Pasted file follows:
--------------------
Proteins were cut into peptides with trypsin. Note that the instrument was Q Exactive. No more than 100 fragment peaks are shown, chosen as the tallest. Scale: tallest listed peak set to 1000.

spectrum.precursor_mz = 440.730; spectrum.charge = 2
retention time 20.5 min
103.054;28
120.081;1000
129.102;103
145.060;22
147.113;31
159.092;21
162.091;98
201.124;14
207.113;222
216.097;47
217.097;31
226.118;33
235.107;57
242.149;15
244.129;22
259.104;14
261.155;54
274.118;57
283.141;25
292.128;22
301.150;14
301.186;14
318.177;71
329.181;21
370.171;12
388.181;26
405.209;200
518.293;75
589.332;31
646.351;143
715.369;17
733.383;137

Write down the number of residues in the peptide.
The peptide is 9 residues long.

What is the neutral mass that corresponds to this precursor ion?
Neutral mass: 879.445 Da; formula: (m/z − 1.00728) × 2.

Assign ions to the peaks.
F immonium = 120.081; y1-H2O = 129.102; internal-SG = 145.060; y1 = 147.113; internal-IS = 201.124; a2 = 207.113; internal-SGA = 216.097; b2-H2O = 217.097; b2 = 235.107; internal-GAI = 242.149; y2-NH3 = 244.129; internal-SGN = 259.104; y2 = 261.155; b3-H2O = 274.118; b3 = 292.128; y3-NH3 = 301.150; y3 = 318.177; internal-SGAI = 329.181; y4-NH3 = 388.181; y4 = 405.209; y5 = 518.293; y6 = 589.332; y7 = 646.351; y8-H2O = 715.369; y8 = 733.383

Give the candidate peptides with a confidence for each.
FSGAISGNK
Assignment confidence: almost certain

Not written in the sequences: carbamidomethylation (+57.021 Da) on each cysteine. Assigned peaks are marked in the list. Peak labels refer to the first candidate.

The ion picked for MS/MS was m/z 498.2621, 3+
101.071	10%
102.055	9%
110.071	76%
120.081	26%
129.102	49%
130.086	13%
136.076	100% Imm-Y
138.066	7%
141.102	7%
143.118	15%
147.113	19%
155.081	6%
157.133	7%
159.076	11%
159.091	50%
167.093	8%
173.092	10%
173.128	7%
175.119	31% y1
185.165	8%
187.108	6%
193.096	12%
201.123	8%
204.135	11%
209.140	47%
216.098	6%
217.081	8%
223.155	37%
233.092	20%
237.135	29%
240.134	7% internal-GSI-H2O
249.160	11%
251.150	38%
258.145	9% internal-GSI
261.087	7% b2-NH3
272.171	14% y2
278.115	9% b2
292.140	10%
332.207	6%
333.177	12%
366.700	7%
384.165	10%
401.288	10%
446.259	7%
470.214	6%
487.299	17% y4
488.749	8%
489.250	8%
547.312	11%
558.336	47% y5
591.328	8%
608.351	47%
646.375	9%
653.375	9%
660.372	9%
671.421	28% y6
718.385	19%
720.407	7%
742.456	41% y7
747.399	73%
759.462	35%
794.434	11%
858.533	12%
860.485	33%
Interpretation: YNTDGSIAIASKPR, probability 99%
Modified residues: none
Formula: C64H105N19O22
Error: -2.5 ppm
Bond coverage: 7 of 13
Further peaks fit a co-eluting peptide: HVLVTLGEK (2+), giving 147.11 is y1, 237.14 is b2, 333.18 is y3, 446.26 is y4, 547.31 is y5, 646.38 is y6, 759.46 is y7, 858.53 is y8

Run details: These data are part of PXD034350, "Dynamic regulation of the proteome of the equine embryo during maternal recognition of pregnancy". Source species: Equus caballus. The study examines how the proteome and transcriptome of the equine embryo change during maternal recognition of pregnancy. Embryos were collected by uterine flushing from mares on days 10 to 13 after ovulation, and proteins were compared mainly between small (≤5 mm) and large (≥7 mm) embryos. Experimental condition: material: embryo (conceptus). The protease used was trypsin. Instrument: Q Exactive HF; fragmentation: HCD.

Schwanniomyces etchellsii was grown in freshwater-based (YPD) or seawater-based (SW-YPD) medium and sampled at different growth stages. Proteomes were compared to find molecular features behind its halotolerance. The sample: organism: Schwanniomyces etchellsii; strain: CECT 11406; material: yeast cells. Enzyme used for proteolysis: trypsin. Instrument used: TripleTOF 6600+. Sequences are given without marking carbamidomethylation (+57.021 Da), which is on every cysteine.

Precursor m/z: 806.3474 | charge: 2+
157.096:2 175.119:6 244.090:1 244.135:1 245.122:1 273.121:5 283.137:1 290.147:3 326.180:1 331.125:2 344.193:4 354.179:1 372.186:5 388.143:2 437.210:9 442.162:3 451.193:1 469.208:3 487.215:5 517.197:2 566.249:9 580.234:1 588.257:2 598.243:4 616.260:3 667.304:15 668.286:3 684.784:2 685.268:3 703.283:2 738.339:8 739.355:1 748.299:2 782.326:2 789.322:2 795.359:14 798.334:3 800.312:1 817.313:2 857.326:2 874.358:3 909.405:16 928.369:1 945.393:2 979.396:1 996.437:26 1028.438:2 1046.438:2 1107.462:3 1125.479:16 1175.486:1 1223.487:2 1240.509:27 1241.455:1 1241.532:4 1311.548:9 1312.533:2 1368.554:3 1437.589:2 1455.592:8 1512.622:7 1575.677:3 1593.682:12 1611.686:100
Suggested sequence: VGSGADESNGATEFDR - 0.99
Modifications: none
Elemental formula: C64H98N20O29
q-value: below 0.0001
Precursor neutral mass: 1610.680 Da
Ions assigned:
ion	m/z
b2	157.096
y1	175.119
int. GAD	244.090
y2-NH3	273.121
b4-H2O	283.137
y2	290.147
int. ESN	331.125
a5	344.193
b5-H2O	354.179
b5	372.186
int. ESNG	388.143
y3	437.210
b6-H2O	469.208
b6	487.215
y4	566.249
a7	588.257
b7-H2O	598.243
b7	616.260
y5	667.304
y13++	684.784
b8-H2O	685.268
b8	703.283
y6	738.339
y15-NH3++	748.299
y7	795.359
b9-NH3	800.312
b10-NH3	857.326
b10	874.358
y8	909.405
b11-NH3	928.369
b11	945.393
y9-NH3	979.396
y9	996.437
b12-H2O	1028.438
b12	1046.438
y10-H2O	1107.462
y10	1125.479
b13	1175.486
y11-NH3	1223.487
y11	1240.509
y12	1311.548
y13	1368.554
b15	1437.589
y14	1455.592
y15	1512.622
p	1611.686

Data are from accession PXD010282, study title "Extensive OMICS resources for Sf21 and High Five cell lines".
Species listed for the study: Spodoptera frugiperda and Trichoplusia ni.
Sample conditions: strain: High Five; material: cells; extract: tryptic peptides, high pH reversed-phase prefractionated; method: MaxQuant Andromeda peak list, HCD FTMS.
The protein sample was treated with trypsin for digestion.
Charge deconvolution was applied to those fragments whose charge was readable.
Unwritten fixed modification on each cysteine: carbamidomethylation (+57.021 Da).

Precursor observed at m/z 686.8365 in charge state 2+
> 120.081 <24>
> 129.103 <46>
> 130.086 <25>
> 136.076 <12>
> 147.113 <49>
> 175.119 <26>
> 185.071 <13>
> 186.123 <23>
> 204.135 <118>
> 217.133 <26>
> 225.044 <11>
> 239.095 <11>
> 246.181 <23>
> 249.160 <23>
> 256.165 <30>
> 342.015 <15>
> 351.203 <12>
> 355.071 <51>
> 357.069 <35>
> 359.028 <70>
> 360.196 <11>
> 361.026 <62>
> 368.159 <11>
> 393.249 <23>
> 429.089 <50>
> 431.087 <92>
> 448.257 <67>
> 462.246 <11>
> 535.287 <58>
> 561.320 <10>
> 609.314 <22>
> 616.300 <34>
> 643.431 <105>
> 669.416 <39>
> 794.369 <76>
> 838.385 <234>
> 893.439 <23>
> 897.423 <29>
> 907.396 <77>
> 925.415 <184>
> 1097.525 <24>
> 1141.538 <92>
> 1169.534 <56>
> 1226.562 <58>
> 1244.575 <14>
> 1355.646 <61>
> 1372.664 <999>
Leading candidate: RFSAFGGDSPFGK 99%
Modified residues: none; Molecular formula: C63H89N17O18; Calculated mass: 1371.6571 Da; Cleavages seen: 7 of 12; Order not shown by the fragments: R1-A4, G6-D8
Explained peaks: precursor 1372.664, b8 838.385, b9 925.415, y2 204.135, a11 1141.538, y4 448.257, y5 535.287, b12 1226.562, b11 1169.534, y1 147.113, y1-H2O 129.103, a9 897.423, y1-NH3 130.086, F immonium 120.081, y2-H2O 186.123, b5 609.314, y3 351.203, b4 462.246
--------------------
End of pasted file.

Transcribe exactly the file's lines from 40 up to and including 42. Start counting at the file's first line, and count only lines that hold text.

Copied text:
Assign ions to the peaks.
F immonium = 120.081; y1-H2O = 129.102; internal-SG = 145.060; y1 = 147.113; internal-IS = 201.124; a2 = 207.113; internal-SGA = 216.097; b2-H2O = 217.097; b2 = 235.107; internal-GAI = 242.149; y2-NH3 = 244.129; internal-SGN = 259.104; y2 = 261.155; b3-H2O = 274.118; b3 = 292.128; y3-NH3 = 301.150; y3 = 318.177; internal-SGAI = 329.181; y4-NH3 = 388.181; y4 = 405.209; y5 = 518.293; y6 = 589.332; y7 = 646.351; y8-H2O = 715.369; y8 = 733.383

Give the candidate peptides with a confidence for each.